Tuesday, February 5, 2013

Galatians 6:17-18

17 From now on let no one cause me trouble, for I bear on my body the marks of Jesus.
18 The grace of our Lord Jesus Christ be with your spirit, brothers. Amen.

I find it interesting that Paul refers to the marks on his body, calling them the marks of Jesus. This, after he rebukes those in Galatia who thought the bodily mark of circumcision should be held in such high regard. But this is different on so many levels. Circumcision was a ritual mark that was for all men. Paul's marks were unique to him, a result of his calling.

When he calls them "the marks of Jesus," it is almost as though he was given those marks by Jesus Himself. While at first this sounds crazy, remember that the apostles also rejoiced for being counted as worthy to receive the beatings they were given as they left the ruling Jewish body. (Acts 5:40-42)

Paul closes by wishing them the grace of Jesus. It is grace that binds us, and Paul knew this. It is grace that changes us, and Paul knew that. It is grace that saves us, and Paul knew that too.

Monday, February 4, 2013

It just doesn't make sense.

Galatians 6:11-16

11 See with what large letters I am writing to you with my own hand. 12 It is those who want to make a good showing in the flesh who would force you to be circumcised, and only in order that they may not be persecuted for the cross of Christ. 13 For even those who are circumcised do not themselves keep the law, but they desire to have you circumcised that they may boast in your flesh. 14 But far be it from me to boast except in the cross of our Lord Jesus Christ, by which the world has been crucified to me, and I to the world. 15 For neither circumcision counts for anything, nor uncircumcision, but a new creation. 16 And as for all who walk by this rule, peace and mercy be upon them, and upon the Israel of God.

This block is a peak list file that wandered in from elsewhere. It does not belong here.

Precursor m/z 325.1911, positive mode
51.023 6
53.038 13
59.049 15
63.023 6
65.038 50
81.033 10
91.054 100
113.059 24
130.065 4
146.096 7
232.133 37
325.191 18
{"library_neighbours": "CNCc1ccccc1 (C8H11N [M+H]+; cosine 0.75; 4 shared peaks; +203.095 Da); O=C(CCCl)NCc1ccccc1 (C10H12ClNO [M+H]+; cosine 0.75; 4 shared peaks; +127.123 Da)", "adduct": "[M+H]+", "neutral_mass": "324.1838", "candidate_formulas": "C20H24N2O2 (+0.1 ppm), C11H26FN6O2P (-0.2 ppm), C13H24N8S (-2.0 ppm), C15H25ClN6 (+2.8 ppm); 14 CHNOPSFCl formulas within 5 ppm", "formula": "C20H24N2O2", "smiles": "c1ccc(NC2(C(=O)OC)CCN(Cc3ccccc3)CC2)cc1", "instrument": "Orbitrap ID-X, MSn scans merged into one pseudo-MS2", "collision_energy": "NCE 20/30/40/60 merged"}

So does Paul's life make sense to anyone, if in fact he had not been convicted of the truth of the Gospel?

Does it make sense for Paul to give up his future, his prestige, his lineage, his role as a fast moving higher up in order to be beaten, face death, etc. if something (like the Holy Spirit) had not gripped and shaken his beliefs to the core? Would anyone give up what he had for what he got in return? Outside of the eternal realm of his reward, I can't see it.

Does it even make sense for Paul to have taken such a position at all? Wouldn't he have naturally been one of those who would have joined in with the circumcision crowd, even if he were convinced by a Christian that Jesus was the Messiah?

Listen to Paul's words. Outside of the deep conviction from the Holy Spirit, how would he, how could he come to understand that outside of the cross of Jesus, nothing else counts?

And what about us? Where do we stand and where does it come from? Was it our own logic that led us to this place? Paul is not alone in the apparent insanity of his conclusions. Many have died, sacrificed, been martyred since then. Where is the logic to it all? Or does the Holy Spirit just need to grab us and reveal the truth to us?

Peace to all who walk by this rule, the rule that says that the cross of Christ is everything, and I am nothing. Peace, which can only come when we realize that we are not of this world, but are rather a new creation. Praise God for this. Amen!